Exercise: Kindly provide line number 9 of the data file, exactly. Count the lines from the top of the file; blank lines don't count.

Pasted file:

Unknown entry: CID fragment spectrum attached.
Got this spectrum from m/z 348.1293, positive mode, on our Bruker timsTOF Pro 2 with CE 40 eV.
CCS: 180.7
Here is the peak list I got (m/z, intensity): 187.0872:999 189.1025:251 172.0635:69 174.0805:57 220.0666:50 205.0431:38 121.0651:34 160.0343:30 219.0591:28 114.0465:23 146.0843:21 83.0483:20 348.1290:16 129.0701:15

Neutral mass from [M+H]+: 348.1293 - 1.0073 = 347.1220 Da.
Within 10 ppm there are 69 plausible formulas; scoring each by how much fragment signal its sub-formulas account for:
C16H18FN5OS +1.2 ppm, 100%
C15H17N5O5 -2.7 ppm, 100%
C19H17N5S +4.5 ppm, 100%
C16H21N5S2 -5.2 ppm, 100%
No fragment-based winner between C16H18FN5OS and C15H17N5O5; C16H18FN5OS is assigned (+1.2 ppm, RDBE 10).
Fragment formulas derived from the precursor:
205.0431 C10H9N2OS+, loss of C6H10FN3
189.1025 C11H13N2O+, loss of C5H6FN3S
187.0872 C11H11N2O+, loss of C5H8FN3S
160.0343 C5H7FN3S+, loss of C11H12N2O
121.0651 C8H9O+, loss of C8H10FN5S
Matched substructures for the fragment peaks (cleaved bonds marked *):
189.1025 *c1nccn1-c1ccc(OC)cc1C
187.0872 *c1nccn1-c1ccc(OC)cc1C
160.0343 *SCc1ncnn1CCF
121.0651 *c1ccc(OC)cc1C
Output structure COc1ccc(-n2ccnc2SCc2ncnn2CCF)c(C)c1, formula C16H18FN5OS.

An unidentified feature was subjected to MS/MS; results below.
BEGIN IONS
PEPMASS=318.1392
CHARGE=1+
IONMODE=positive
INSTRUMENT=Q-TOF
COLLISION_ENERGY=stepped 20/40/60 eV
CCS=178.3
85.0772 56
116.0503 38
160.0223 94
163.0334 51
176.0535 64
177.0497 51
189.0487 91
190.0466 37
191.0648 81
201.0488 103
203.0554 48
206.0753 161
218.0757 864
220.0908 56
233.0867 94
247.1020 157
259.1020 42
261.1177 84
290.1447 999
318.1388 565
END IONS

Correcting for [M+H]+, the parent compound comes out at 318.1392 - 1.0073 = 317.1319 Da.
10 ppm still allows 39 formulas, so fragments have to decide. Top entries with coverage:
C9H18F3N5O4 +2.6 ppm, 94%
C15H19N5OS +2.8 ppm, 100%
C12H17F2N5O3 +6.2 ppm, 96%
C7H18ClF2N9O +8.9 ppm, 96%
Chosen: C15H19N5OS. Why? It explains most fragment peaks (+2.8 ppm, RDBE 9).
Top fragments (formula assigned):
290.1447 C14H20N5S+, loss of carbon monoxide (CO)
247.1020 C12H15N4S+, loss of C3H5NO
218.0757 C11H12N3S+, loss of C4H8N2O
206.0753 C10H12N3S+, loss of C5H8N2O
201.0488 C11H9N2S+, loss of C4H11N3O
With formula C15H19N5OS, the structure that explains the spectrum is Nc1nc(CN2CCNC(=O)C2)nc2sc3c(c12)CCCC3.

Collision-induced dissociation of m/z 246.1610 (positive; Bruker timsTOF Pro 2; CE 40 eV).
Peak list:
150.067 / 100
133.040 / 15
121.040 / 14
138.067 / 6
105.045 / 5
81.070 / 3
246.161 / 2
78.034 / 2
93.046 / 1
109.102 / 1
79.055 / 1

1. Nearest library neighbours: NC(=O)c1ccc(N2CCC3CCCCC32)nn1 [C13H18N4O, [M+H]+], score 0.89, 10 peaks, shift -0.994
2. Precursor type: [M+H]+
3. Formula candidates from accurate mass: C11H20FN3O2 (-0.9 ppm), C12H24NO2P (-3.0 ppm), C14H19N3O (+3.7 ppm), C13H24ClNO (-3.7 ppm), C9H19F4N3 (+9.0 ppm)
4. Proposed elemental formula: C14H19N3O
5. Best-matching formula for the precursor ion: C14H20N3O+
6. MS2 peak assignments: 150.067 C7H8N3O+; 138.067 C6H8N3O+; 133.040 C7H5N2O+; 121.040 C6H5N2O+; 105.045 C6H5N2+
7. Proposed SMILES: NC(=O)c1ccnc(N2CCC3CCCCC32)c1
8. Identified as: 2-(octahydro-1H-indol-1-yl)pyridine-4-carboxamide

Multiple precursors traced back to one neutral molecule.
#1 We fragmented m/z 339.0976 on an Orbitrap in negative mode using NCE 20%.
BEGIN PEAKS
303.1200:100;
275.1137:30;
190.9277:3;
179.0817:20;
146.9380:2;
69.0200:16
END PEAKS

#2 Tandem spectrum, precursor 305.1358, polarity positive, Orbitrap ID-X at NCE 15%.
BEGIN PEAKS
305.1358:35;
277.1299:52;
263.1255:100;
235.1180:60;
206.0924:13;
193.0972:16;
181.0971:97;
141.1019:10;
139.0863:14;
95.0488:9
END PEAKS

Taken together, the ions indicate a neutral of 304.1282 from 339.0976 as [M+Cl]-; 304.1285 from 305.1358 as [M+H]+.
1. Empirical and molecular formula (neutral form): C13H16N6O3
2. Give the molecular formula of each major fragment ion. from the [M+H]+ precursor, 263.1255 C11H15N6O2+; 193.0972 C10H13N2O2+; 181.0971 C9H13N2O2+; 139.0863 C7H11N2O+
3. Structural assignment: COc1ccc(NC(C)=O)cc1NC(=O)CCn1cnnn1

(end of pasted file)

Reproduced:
C19H17N5S +4.5 ppm, 100%